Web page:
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Stephen Wolfram blames himself for not changing the face of physics sooner.

“I do fault myself for not having done this 20 years ago,” the physicist turned software entrepreneur says. “To be fair, I also fault some people in the physics community for trying to prevent it happening 20 years ago. They were successful.” Back in 2002, after years of labor, Wolfram self-published A New Kind of Science, a 1,200-page magnum opus detailing the general idea that nature runs on ultrasimple computational rules. The book was an instant best seller and received glowing reviews: the New York Times called it “a first-class intellectual thrill.” But Wolfram’s arguments found few converts among scientists. Their work carried on, and he went back to running his software company Wolfram Research. And that is where things remained—until last month, when, accompanied by breathless press coverage (and a 448-page preprint paper), Wolfram announced a possible “path to the fundamental theory of physics” based on his unconventional ideas. Once again, physicists are unconvinced—in no small part, they say, because existing theories do a better job than his model.

At its heart, Wolfram’s new approach is a computational picture of the cosmos—one where the fundamental rules that the universe obeys resemble lines of computer code. This code acts on a graph, a network of points with connections between them, that grows and changes as the digital logic of the code clicks forward, one step at a time. According to Wolfram, this graph is the fundamental stuff of the universe. From the humble beginning of a small graph and a short set of rules, fabulously complex structures can rapidly appear. “Even when the underlying rules for a system are extremely simple, the behavior of the system as a whole can be essentially arbitrarily rich and complex,” he wrote in a blog post summarizing the idea. “And this got me thinking: Could the universe work this way?” Wolfram and his collaborator Jonathan Gorard, a physics Ph.D. candidate at the University of Cambridge and a consultant at Wolfram Research, found that this kind of model could reproduce some of the aspects of quantum theory and Einstein’s general theory of relativity, the two fundamental pillars of modern physics.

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But Wolfram’s model’s ability to incorporate currently accepted physics is not necessarily that impressive. “It’s this sort of infinitely flexible philosophy where, regardless of what anyone said was true about physics, they could then assert, ‘Oh, yeah, you could graft something like that onto our model,’” says Scott Aaronson, a quantum computer scientist at the University of Texas at Austin.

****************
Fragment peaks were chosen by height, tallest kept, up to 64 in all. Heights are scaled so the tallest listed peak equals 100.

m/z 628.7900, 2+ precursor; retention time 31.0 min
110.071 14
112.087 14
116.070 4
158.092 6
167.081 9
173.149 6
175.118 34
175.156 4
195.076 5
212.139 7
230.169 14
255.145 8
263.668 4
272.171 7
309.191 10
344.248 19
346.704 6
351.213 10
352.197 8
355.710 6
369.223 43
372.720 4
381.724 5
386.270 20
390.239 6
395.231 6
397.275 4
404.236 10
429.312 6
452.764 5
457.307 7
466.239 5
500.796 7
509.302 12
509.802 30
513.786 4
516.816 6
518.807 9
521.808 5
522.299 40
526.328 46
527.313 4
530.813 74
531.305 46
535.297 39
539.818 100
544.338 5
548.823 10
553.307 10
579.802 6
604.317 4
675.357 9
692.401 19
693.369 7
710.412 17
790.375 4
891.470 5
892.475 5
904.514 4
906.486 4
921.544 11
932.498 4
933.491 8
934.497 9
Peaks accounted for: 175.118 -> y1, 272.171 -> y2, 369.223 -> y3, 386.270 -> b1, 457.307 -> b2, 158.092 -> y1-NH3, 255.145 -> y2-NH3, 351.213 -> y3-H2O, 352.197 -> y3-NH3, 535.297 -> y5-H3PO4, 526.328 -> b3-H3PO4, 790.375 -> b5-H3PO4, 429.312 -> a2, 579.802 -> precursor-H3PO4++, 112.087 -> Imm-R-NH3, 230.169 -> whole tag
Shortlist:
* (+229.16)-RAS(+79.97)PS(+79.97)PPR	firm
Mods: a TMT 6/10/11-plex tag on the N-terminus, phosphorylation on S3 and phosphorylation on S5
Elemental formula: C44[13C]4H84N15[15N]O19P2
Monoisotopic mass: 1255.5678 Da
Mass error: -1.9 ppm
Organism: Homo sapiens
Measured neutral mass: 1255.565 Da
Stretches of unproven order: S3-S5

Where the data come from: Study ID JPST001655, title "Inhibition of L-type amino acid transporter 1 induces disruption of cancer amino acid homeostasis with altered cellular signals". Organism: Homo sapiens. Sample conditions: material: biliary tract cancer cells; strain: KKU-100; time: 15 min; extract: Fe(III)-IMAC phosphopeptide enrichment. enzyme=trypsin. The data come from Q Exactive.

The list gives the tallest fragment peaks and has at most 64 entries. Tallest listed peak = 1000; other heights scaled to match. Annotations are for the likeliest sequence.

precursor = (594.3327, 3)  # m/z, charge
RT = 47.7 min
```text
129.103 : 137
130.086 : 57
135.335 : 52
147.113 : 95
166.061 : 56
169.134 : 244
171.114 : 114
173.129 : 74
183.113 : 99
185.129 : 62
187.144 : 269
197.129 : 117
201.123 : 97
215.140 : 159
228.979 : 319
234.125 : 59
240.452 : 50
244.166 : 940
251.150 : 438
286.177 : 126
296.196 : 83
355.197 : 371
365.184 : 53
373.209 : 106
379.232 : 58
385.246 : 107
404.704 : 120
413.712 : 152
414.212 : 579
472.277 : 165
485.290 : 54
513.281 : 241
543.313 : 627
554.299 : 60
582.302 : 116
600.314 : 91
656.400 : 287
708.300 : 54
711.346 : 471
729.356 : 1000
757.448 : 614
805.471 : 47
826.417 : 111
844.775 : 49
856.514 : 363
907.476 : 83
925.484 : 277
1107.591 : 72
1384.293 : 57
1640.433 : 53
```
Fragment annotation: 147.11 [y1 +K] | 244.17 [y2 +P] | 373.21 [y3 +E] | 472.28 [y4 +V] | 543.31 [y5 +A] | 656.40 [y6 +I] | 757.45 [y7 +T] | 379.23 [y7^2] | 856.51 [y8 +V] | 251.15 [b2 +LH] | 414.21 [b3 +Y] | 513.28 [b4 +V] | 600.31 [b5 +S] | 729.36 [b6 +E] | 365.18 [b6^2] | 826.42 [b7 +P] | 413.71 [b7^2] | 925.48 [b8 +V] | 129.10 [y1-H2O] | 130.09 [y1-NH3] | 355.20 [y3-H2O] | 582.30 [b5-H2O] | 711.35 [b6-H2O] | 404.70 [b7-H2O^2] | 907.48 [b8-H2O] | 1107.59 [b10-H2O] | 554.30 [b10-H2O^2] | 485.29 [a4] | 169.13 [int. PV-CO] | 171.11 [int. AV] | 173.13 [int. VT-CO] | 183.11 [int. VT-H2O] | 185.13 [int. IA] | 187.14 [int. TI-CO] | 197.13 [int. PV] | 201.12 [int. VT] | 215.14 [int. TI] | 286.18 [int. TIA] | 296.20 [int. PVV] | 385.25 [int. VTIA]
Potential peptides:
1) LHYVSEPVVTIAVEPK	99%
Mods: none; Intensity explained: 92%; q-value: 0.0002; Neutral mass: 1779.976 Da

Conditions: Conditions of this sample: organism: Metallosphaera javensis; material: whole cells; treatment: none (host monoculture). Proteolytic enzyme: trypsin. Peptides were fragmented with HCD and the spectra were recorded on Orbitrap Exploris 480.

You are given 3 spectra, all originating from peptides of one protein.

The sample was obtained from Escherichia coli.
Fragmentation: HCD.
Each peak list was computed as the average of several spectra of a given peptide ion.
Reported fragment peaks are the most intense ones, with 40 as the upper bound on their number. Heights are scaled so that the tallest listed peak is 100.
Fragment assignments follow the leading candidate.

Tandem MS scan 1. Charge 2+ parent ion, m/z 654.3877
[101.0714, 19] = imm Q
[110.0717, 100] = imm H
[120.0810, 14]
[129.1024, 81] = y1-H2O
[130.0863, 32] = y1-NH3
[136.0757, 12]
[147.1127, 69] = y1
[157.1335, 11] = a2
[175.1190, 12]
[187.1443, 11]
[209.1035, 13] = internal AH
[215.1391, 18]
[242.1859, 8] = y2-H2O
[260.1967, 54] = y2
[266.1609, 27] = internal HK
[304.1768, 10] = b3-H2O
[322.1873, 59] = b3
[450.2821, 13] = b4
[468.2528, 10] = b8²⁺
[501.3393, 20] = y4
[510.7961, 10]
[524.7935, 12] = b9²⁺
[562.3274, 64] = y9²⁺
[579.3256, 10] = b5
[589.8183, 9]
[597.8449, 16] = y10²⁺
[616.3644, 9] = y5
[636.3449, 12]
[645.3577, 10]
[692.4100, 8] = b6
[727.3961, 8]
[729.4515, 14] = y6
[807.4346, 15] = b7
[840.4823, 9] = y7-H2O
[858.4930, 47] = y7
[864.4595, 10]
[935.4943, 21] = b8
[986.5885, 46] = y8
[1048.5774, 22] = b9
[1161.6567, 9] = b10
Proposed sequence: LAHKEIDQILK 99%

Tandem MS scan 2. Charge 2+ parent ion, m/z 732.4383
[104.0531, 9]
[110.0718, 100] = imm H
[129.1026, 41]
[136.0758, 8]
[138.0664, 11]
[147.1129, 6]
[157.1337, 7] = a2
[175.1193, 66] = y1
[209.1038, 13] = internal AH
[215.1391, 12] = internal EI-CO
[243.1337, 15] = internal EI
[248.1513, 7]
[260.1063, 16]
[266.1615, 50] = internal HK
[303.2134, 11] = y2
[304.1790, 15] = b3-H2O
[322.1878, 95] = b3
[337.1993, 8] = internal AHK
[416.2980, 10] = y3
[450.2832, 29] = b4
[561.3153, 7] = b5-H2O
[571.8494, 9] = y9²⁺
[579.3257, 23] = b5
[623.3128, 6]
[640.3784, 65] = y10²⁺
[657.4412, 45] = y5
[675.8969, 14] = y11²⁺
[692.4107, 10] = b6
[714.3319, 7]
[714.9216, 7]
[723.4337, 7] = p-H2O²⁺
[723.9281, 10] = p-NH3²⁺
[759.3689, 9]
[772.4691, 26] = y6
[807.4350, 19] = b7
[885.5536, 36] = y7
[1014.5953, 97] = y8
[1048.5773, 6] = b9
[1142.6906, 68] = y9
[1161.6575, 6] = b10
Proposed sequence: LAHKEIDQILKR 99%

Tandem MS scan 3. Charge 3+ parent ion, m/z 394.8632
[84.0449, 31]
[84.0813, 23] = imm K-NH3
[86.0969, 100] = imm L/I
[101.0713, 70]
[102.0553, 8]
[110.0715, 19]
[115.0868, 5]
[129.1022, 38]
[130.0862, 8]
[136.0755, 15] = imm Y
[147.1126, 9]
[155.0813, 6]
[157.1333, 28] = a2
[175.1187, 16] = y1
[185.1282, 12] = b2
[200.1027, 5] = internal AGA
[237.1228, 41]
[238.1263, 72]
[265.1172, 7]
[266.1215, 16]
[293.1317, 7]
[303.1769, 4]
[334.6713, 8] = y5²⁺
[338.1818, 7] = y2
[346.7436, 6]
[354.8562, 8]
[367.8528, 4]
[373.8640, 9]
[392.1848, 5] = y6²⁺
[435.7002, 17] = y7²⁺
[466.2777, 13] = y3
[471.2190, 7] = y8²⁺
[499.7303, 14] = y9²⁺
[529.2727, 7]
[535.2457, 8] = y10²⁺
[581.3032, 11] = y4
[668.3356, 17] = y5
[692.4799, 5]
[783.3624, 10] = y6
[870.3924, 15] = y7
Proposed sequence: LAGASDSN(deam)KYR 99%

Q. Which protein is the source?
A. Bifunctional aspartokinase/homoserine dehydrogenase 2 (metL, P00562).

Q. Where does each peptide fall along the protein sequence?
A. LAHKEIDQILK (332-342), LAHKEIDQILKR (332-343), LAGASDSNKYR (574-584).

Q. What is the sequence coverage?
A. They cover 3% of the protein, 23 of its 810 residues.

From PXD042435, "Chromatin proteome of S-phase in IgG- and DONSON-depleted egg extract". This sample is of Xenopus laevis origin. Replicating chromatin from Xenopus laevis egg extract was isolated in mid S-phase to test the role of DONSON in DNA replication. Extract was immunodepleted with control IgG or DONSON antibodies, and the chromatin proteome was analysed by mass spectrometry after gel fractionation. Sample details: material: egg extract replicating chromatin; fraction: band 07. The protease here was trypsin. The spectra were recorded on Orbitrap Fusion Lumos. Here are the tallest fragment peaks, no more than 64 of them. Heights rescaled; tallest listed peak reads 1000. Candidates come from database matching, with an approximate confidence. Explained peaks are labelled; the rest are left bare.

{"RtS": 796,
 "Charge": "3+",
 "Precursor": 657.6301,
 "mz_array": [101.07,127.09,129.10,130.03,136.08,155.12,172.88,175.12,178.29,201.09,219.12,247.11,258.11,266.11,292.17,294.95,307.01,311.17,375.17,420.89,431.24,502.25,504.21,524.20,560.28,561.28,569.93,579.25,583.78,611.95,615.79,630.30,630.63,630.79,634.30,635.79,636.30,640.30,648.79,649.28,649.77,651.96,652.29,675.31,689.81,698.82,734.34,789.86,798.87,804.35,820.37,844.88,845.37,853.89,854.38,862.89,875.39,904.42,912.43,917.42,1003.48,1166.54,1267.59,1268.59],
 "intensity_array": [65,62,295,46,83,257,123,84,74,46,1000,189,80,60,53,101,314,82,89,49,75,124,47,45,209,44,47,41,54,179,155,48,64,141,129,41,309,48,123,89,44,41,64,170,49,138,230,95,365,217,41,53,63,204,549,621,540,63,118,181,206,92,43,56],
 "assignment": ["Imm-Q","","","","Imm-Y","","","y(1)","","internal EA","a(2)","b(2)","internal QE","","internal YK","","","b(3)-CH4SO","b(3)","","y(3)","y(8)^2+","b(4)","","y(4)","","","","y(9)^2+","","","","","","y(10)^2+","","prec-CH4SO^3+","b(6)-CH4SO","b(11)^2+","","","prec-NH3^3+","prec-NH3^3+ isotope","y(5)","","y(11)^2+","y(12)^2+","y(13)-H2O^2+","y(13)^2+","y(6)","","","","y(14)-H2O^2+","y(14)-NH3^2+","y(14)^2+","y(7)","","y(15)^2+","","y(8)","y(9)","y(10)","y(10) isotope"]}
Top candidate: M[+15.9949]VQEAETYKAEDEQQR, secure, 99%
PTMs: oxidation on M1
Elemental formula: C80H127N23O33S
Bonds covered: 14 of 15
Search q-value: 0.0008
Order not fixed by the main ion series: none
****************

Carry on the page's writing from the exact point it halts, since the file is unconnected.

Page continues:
When asked about such criticisms, Gorard agrees—to a point. “We’re just kind of fitting things,” he says. “But we're only doing that so we can actually go and do a systematized search” for specific rules that fit those of our universe.

Wolfram and Gorard have not yet found any computational rules meeting those requirements, however. And without those rules, they cannot make any definite, concrete new predictions that could be experimentally tested. Indeed, according to critics, Wolfram’s model has yet to even reproduce the most basic quantitative predictions of conventional physics. “The experimental predictions of [quantum physics and general relativity] have been confirmed to many decimal places—in some cases, to a precision of one part in [10 billion],” says Daniel Harlow, a physicist at the Massachusetts Institute of Technology. “So far I see no indication that this could be done using the simple kinds of [computational rules] advocated by Wolfram. The successes he claims are, at best, qualitative.” Further, even that qualitative success is limited: There are crucial features of modern physics missing from the model. And the parts of physics that it can qualitatively reproduce are mostly there because Wolfram and his colleagues put them in to begin with. This arrangement is akin to announcing, “‘If we suppose that a rabbit was coming out of the hat, then remarkably, this rabbit would be coming out of the hat,’” Aaronson says. “And then [going] on and on about how remarkable it is.”